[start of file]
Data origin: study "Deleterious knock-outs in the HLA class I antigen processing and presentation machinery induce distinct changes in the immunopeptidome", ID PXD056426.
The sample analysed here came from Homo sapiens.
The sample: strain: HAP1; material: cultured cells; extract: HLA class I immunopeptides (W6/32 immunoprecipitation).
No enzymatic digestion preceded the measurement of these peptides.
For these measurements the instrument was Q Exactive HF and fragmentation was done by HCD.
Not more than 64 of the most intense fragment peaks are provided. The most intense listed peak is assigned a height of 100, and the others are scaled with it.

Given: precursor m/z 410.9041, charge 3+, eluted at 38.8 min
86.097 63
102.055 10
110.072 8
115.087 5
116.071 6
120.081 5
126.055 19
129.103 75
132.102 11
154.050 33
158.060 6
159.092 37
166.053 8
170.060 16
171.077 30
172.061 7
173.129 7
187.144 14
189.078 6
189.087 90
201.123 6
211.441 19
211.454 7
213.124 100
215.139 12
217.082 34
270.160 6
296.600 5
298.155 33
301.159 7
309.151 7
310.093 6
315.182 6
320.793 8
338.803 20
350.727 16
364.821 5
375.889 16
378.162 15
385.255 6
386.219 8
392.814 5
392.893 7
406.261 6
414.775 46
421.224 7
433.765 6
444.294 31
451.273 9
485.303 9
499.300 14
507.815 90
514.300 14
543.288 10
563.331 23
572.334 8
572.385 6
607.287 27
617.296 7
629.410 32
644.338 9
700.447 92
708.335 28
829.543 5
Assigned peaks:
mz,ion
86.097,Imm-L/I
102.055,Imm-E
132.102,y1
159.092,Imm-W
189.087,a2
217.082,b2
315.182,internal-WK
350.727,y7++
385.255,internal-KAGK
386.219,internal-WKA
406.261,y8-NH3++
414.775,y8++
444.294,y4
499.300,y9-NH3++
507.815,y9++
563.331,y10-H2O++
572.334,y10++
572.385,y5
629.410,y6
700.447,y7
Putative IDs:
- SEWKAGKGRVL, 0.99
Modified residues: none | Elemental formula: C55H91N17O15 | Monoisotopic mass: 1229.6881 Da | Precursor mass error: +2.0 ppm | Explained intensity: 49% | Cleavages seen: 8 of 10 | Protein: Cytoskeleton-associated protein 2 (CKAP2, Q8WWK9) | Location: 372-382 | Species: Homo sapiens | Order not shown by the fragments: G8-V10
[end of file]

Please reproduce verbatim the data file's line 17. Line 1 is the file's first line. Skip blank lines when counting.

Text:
154.050 33